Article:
Based on our deed and tax record research so far, an incomplete list of owners of parcels within the original tract follows, below. Additional owners might yet be identified. Acreage amounts and locations might be corrected. We hope to learn more about each owner's identity and land use. This list shows the owner's name; occupation if recorded; acreage if recorded, and year of purchase:

From this list we glimpse the lineage of one place in Penns Woods between 1766 and the present. A 2010 tax map showing present-day lot boundaries, when laid over the original 1766 tract, shows two centuries of reconfiguration. Chicory Lane Farm (Smith property) is shown at the north end of the tract.


The House

Landowners undobtedly built dwellings on this site, although we have not found records of construction.  For example, we don't know:

We do know that other historic, still-standing log houses in the valleys (many covered by siding so that the logs are not visible) are made of pine, hemlock, oak, chestnut, butternut, or a combination of these trees. We assume that trees were felled, the logs cut, and the boards milled on site or nearby. We assume that sandstone for the foundation was dug from ridges or fields nearby. (Clue: "They used what they had on hand.") To learn the singular history of a specific log house requires research that might end inconclusively. But we're working on it.

We find tantalizing clues in primary sources such as historical maps, survey notes, family histories and wills, deeds, tax records. Secondary sources add multiple viewpoints and perspectives, sometimes conflicting. Published local histories are helpful, as are conversations with loggers, excavators, carpenters, stonemasons, architects, landscape architects, artists, and surveyors familiar with the area. Friends or neighbors whose families lived in the house in earlier generations add significant details, sometimes opening up new lines of inquiry. Observation and reflection help, too. Prompted by something encountered on an old map, in a deed, in a conversation, a published history, or a field guide, we look again at familiar scenes as we walk or drive to recognize more than before. Perception changes.

Because the house is a product of its setting, they should be considered together. They quietly tell a multi-dimensional story of interaction between people and a particular place.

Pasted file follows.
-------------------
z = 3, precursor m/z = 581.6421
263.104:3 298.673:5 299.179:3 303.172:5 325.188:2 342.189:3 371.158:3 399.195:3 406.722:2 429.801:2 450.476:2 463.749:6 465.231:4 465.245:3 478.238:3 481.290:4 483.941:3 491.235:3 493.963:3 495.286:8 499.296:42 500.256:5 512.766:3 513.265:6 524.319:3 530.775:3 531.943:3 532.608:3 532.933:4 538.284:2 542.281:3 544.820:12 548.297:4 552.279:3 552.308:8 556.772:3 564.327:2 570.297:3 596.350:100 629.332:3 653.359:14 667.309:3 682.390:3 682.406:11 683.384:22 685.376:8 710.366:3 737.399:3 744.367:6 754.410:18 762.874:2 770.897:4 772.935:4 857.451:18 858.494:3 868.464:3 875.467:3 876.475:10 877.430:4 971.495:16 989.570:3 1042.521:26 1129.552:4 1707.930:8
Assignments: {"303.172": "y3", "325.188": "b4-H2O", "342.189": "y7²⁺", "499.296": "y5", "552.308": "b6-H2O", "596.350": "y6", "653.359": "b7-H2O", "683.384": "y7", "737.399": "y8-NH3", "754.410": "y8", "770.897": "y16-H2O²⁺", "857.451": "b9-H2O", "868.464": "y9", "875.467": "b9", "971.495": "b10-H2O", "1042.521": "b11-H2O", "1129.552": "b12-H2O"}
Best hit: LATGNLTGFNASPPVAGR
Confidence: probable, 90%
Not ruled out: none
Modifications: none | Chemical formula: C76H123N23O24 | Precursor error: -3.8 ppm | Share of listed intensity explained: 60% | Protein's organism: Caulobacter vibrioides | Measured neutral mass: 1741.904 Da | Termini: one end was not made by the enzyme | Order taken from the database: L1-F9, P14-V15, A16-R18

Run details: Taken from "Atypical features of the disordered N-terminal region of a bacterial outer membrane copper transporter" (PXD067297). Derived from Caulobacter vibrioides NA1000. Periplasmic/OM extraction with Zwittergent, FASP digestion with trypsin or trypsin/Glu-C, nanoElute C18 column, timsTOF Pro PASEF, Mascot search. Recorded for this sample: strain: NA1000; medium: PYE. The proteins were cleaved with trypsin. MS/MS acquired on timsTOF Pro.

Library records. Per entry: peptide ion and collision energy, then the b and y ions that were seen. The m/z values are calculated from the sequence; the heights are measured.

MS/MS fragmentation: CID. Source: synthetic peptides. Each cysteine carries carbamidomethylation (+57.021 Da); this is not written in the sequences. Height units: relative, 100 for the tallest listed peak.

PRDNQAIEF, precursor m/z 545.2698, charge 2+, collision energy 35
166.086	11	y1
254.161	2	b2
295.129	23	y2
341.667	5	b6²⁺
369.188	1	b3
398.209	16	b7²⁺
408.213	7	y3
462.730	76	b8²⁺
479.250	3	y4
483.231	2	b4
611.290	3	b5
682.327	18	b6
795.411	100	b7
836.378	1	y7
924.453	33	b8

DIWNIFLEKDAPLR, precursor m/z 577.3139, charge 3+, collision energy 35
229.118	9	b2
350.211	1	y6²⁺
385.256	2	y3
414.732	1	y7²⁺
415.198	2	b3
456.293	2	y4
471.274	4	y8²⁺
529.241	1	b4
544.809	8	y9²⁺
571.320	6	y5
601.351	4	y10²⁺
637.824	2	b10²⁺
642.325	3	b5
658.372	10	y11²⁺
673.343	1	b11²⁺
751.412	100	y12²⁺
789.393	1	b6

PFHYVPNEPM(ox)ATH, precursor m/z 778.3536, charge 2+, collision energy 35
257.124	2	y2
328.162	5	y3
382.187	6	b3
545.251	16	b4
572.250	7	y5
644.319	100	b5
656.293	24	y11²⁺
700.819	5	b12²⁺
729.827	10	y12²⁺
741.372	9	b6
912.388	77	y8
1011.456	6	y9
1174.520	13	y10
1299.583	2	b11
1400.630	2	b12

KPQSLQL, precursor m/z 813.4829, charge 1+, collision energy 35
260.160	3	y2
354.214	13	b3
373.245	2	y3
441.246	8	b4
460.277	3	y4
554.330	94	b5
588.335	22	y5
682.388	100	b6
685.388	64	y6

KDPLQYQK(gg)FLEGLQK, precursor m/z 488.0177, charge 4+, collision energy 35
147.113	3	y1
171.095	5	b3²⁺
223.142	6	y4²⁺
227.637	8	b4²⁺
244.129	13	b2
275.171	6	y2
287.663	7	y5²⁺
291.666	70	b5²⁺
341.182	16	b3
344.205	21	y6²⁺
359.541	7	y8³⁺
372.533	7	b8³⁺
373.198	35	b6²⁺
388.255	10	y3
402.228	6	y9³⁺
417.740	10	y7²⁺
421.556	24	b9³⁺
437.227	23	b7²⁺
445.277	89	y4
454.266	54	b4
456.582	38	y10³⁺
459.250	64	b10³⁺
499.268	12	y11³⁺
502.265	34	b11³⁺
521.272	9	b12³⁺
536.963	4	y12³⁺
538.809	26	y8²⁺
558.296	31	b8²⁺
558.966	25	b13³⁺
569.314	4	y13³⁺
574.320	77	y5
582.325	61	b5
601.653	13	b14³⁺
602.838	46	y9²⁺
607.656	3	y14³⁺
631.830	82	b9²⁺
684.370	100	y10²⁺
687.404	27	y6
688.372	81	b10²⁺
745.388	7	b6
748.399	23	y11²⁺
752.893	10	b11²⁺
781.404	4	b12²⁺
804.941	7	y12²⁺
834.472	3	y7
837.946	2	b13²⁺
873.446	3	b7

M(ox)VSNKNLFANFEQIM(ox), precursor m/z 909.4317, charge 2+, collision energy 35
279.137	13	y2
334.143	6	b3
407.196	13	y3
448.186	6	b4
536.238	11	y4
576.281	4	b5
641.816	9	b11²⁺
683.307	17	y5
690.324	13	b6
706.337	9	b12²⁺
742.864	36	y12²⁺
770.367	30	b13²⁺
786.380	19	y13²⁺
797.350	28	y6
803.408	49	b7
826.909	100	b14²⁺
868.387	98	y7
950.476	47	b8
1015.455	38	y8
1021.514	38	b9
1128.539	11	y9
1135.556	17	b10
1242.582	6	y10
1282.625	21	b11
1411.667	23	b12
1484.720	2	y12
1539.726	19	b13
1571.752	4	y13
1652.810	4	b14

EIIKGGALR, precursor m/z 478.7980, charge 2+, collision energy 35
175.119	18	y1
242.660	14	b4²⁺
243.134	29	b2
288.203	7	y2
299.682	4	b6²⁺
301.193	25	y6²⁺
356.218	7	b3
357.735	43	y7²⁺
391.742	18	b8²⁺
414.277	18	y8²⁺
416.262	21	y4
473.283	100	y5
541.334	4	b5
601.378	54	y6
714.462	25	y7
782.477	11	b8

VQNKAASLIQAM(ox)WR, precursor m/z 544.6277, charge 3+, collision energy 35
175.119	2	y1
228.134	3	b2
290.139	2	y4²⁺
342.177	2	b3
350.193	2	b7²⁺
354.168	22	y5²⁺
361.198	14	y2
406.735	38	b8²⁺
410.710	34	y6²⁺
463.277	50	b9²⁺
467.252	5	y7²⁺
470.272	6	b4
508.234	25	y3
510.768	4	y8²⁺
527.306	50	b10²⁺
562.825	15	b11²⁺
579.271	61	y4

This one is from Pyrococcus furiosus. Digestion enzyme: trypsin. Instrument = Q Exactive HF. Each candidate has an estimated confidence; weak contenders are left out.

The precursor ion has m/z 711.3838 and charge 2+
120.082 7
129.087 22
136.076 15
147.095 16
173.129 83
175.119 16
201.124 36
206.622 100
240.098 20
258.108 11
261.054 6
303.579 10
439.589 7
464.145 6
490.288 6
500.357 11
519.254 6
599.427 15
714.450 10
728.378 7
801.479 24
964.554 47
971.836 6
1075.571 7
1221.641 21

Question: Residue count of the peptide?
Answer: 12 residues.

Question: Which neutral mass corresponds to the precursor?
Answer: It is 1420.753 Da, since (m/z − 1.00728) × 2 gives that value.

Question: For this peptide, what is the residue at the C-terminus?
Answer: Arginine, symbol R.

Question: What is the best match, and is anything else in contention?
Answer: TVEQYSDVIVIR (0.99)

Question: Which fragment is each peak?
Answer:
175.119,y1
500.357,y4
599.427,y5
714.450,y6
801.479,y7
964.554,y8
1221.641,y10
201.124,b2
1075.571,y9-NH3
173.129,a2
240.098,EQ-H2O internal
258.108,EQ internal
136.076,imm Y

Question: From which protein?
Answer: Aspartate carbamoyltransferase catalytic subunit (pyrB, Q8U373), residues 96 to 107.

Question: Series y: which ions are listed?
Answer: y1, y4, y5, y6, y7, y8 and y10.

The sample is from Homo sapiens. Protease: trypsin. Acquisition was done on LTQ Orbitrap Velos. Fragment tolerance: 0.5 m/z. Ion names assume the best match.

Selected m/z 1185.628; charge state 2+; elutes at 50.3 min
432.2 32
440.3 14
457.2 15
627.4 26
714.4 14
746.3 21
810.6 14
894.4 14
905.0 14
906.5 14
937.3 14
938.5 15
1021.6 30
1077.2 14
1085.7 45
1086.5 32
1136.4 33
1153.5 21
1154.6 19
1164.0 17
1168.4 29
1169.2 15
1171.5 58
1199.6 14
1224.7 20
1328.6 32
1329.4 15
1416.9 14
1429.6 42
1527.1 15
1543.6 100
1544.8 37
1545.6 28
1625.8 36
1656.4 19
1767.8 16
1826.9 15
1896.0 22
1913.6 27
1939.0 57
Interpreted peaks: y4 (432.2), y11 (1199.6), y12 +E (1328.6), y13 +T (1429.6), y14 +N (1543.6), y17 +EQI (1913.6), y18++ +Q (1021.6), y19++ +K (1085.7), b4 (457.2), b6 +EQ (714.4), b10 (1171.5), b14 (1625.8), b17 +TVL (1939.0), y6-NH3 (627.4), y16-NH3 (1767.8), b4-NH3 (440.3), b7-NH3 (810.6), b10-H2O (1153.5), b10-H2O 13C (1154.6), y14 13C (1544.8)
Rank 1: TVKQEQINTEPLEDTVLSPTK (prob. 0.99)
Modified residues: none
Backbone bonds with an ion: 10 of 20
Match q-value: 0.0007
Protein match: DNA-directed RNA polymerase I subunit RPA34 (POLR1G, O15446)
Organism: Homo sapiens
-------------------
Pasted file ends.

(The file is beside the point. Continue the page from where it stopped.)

Land and Human Interaction

Brush Valley, Brush Mountain, Green Grove, Beaver Dam, Muddy Run, Pine Creek, Elk Creek - these names on an 1822 county map by John Melisher tell the locale's landforms, water types, plants and animals (Melisher drawn map).  [To see these places on the Melisher map, zoom to the southeast corner of the county to find Haines Township. In Haines, look in the northwest corner, below Brush Mountain’s western end, and zoom more to see a church and a tavern, Cooks. This is the locale of Chicory Lane Farm. Move the cursor around the immediate area to see local place names.]

Town names such as Spring Mills and Millheim tell where local industry in the form of water-powered mills developed around water sources. The mills sawed wood, cut boards, ground grain for flour, clay for plaster, and apples for cider.  Around the sawmills, leather tanning (soaking skins in ponds of tannin from tree bark), wagon making, and other local industries grew up. Mills became trade hubs and social centers.

The Tilden 1861 map of Centre County shows two sawmills, a cider mill, and a wagon shop along the stream flowing from Brush Mountain through the original Valentine Epler tract.  [To see the stream on this 1861 map, select Gregg Township, then zoom to enlarge the Township image, then use the navigation tool to the left of the map to see the stream and The Pines.]   An overlay of the 2010 tax map shows where these 1861 map features  would be today. Signs of their existence can be seen now in a deep cut into the stream bank indicating a mill-building site and nearby depressions indicating millponds.